I’ve been a priest for a little over fourteen years.  I spent nine years in the seminary, I have been teaching in the college seminary for eight years, and for the last four years I have been the Director of Human Formation.  My job is to make sure seminarians are in touch with their humanity so that they can enter fully into to their divinity.  This video of two breakdancing priests gives me no cause for worry.  These are two solid priests in good standing with their diocese. In the spirit of St. John Paul II, they spent their weekend ministering to teenagers and decided to share some of their talents with their young flock.  Their dancing was appropriate and so was the music.  (By the way, John Paul II loved breakdancing.  Watch it here.)  The breakdancing priests showed the humanity of the priesthood, which is the gateway to the spirituality of the priesthood, the heart of the Good Shepherd.  They made the priesthood look approachable, attractive, healthy, and human.  

The kind of priests that do cause me concern, however, are the ones who cannot relate to young people or even attempt to relate to them.  The kind of priests that scare me are the ones who keep their dancing private, and do so while not wearing clerics or having camera phones pointed in their direction.  The kind of priests that worry me are the ones who celebrate the ‘perfect’ Mass and say all the right things in a homily but who live a double life when no one is watching.  The kind of priests, and laity for that matter, who cause some of the biggest problems in the Church today are the ones who run from their humanity to some Pharisaical Island of Gnosticism, rather than diving headlong into the Incarnation to find their true, human selves.  These are some members of our Church who probably need our prayers a little more than the breakdancing priests do.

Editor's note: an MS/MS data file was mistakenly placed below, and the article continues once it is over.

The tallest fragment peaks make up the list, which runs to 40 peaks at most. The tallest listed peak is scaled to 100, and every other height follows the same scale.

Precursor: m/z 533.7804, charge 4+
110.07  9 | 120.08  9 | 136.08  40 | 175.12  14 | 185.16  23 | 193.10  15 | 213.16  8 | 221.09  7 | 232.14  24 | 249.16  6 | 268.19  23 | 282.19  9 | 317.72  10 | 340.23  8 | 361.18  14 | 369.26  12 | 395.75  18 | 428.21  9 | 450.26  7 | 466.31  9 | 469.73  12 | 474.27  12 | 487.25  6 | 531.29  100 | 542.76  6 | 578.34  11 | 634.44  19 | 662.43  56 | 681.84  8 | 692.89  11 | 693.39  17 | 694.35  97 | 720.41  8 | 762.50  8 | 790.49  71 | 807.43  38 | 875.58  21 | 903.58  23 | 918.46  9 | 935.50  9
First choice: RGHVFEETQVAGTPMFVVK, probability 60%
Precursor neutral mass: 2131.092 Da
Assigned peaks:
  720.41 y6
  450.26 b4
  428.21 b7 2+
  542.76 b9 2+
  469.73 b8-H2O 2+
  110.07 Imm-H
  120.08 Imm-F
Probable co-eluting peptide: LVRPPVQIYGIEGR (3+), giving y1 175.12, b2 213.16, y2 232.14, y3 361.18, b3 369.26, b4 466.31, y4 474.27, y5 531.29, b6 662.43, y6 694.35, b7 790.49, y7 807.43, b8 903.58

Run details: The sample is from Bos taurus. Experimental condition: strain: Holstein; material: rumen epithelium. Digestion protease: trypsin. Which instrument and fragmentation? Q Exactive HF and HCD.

Before I close, let me say one more thing, specifically about Steubenville and LifeTeen, both of which have taken an unfair hit over this breakdancing incident.  I can’t think of two programs or institutions in the Church today that do more to bring young people closer to Christ than Franciscan University of Steubenville and LifeTeen.  Don’t believe me?  Talk to the vocation director of your diocese and ask him about the conversions of young men who have participated in retreats, conferences, and liturgies hosted by Steubenville and LifeTeen, conversions that have led them to our seminarians and eventually into the priesthood.

And guess what? Some of them even know how to breakdance.  

About the Author

Fr. Damian Ference

Fr. Damian Ference

Father Damian Ference is a priest of the Diocese of Cleveland.  He serves at Borromeo Seminary in Wickliffe, Ohio a...